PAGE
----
Historic Bisbee Tour

Prices and other details

The part of Bisbee most visitors see is the Downtown Plaza of what is now called “Old Bisbee.” That’s the original part of town: It was the only major flat area to be found in the 1880s and 1890s and it’s where most of the commercial district was constructed. It’s on the confluence of Tombstone Canyon (originally Mule Gulch and then Bisbee Canyon) and Brewery Gulch.

Public art in Bisbee

On the Historic Bisbee Tour, you’ll see lots of public art, mostly created by local artists.

This plaza is a great place to walk around and find many of Bisbee’s shops, restaurants and other businesses, but it’s far from all of Bisbee. It isn’t even that much of “Old Bisbee.” The city grew slowly from the first collection of cabins and tents adjacent to the first mining claims, which were staked in 1877.

As it grew, it spread up both canyons and then up the sides of the mountains. The mines spread to the southeast, so housing and businesses grew in the opposite direction, yet close enough to the mines for men to walk to work. Because so many men were miners and knew how to use explosives, they were able to blast out terraces for their homes from the bedrock of the steep canyon walls, as well as creating yards, stairways, streets and walkways.

Me, drive there!?

Those haphazard routes were to evolve into the streets and walkways of today, and they run in switchbacks up the steep canyon walls. Many “two-lane” roads are wide enough for just one car at a time. The Fire Department still has a 1940s vintage fire engine, because anything later is too wide to make it up some of the streets.

The typical visitor to Bisbee stays away from these so-called streets — they’d be no more than trails in most towns — and leaves them to the locals to navigate. But in doing so, they miss much of the charm and most of the history and scenery of Bisbee.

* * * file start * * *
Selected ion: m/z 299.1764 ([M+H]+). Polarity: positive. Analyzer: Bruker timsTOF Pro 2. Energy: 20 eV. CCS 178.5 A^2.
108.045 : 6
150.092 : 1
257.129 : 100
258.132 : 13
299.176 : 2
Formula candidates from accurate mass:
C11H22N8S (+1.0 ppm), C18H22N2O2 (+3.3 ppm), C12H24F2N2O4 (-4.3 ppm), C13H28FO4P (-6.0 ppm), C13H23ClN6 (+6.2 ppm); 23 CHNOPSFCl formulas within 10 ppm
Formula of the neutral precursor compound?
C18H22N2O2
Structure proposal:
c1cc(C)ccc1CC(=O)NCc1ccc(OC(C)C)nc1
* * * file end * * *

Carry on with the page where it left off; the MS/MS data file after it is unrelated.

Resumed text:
St. Patrick stained glass

My iPhone camera can’t begin to do justice to the stained glass at St. Patrick Catholic Church.

This is probably why the Historic Old Bisbee Tour is the most popular of the Lavender Jeep Tours. You get to go places which – even if you knew they existed – you wouldn’t dare go yourself: Will I have to back down a mile of twisting, narrow road that has a rock wall on one side and a precipice on the other?

Your driver is the narrator, too

And because it’s a driver-narrated trip (as all of our tours are), you’ll drink deeply of the lore and culture of what once was the wealthiest city in Arizona. You’ll see all of historic Bisbee, which stretches far above and beyond the downtown business district. You’ll get to know parts of Bisbee that many people raised in other parts of Bisbee rely on Lavender Jeep Tours to introduce to their own visitors.

See Quality Hill, where the business and professional class lived before they could move to the “suburbs.” See the Gulch, where the last vestiges of the “cribs” remain, literally cast in concrete. See School Hill, where the old High School is built on a hill so steep that each of its four stories has a ground-level entrance. Twist to the top of High Road, where you can see out over the far reaches of the community and into Mexico.

Learn about the time when more than 14,000 people were packed into an area that now seems crowded with fewer than 2,000 residents. See all of Historic Bisbee.

This is our signature tour, perfect as an introduction to Bisbee. On your future trips, we have further adventures in store for you. If you were here 10 years ago, you might recall that it was called “the Backroads of Bisbee.”

Rain in Old Bisbee

This view is so typical in Bisbee’s rainy season of July and August. This view from High Road shows that it’s pouring down in Old Bisbee, but the sun is shining in Warren and beyond. As I was placing this photo, I got a call from Tom, who had a group of Spanish travel writers up on High Road. It was clear for them, but he could see the rain beating down on my neighborhood in Warren!